Note: This preview uses pre-release components and rules. What you see here may be different from the final, published game.
The first time I was introduced to a real time mechanic in a board game was when I played Space Alert. Despite the group being awful at the game our first few times through, I was enamored with the mechanic. I loved how you could get a full experience of a game in ten minutes without the slowdown that occurred while players decided what they were going to do on their turn.
Today we will be examining Meteor, a real-time cooperative game that has already reached funding on Kickstarter. In Meteor, players work together to build rockets to destroy incoming meteors that are hurling towards Earth to destroy humanity…in just five minutes! Let’s get into the preview to see if this is a game that you would like to add to your collection.
Apparently, all government space agencies around the world were taking a coffee break for a few years and didn’t notice that the Earth was going to be in the direct path of a group of asteroids. Now that the asteroids have entered the atmosphere, it’s up to the players to save humanity. Everyone will have to work together to build and launch rockets, develop technology to gain the upper hand, and retrofit unusable resources to stop these impending impacts. Players will need to destroy all of the meteors before the five minutes are up or else they lost the game. This might seem simple; but the time constraint isn’t the only issue. Players are also not able to speak to each other…Dum dum DUMMM!
How to Play:
When setting up the game, the first thing to do is shuffle the collection of meteor cards together and place the required number of cards face down on the table. On the back of the meteor cards is the size range of that meteor, either 1-3 or 3-5. The players will need to fire a rocket at these cards to see the actual size and rocket power required to destroy them, more on that later. One player will be chosen as the timekeeper for the game. They will be in charge of managing the altitude zones card and the sand timers during the game with each timer representing one minute of real time. Lastly players will receive a number of cards from the resource deck. This deck consists of a mix of energy, rocket and technology cards that players will have at their disposal to win the game. All of these cards will be used on launch sites to upgrade technology, trade in a set of resources for new ones, and most importantly firing rockets.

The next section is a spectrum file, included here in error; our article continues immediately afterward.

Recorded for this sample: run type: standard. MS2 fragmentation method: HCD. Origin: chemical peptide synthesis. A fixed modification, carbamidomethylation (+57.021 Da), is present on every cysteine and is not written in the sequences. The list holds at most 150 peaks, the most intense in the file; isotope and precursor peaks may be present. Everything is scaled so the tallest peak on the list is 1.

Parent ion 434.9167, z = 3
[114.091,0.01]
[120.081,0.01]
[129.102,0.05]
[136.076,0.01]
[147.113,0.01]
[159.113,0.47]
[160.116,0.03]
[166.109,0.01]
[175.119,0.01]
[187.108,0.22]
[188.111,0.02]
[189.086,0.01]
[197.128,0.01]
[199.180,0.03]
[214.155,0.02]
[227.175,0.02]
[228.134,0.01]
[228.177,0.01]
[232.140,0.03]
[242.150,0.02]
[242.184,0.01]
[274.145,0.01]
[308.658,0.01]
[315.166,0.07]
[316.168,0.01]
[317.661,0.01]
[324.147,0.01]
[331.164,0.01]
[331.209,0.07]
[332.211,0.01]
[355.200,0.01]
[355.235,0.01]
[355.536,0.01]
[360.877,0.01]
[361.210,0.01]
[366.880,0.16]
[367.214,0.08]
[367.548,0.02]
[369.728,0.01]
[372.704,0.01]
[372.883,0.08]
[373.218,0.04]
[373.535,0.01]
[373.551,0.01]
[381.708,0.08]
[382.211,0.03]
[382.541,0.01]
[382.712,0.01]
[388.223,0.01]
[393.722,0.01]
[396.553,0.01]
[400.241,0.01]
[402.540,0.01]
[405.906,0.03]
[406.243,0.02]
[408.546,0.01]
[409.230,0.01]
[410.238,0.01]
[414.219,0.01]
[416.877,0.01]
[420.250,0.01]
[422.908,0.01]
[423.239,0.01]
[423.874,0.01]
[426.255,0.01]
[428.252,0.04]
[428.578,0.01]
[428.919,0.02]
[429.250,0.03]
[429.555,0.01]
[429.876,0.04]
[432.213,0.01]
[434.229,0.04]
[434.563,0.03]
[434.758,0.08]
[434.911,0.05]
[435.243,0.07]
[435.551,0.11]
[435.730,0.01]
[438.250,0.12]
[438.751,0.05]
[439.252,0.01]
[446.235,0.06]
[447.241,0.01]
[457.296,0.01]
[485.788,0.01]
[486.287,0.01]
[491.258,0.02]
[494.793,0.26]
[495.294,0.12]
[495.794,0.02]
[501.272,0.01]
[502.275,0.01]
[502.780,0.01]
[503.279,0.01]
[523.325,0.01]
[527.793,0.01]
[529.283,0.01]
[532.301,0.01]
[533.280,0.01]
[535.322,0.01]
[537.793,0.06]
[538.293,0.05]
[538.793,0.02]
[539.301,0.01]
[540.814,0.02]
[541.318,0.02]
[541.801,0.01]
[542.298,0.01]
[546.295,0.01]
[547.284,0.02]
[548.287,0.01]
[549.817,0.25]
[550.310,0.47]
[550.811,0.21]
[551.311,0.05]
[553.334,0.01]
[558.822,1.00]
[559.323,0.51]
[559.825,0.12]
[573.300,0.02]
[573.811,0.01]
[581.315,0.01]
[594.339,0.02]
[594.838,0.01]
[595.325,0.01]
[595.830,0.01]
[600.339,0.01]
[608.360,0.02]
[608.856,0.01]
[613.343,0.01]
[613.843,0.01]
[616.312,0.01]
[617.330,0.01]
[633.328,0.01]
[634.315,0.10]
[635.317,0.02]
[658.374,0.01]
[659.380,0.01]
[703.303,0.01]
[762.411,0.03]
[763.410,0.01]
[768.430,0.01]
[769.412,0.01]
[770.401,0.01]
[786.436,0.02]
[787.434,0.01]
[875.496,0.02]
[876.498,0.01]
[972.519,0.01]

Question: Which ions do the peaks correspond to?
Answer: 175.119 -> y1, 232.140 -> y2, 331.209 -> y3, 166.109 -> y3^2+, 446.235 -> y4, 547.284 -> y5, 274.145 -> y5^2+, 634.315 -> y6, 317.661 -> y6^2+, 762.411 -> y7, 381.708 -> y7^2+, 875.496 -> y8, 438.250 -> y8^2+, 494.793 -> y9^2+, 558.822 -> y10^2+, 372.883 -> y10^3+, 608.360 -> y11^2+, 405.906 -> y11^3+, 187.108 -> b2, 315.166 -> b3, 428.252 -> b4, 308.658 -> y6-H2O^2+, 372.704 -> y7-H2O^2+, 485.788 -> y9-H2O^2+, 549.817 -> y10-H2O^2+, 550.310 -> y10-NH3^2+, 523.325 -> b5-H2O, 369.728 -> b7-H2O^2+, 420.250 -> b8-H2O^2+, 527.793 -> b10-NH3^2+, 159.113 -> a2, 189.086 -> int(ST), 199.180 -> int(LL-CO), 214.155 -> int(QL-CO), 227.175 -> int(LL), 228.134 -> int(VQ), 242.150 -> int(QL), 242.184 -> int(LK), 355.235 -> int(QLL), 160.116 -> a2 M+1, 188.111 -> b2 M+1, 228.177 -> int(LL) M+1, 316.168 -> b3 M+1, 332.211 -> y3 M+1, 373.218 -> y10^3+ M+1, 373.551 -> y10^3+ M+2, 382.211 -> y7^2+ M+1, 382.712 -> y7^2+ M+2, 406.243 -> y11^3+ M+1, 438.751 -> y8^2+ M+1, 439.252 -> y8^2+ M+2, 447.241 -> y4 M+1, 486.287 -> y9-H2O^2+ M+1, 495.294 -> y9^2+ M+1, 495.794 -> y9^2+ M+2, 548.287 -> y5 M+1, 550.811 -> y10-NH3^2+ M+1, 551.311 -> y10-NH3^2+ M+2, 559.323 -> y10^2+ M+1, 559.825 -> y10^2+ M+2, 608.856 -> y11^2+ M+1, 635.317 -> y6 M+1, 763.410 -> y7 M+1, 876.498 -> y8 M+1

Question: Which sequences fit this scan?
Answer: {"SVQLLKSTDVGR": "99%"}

The number of launch sites equals the number of players in the game. Each player will be in charge of the launch site in front of them, but this is where the cooperative nature of the game comes through because anyone can start or assist in completing a project on the table. There are three types of projects a player can build while trying to save the world.
Players will place a technology card on the table and if the team is able to complete it with the required energy cards, they are able to use that new piece of tech. These technology cards can allow players to talk, draw extra resource cards, or to flip over all the meteor cards exposing their true size.
Players can work at collecting the right set of four energy or rocket cards to draw at least one new card into each player’s hand.
Players will first place a rocket card into a launching site and if they are able to have all the required energy the rocket will hit the meteor of the players choosing. Rockets always do the amount of damage indicated on the card. If the meteor is being struck for the first time, the player will flip the card over and see if the rocket they fired will destroy the meteor. If they are right on the number, the meteor is destroyed. But if the players are under the required number, nothing happens. Something interesting does happen when the damage you do is greater than the size of the meteor. The meteor is destroyed, but because of the overkill of force used it causes the rest of the meteors to move closer to Earth. This requires a move immediately to the next altitude zone which the timekeeper will administer.
As a reminder, this all has to be done without talking, but players can gesture, flash symbols or whatever means necessary to get their point across. The game will start when the players are ready and the game will continue until the meteors are all destroyed or they have hit Earth and destroyed the human populous.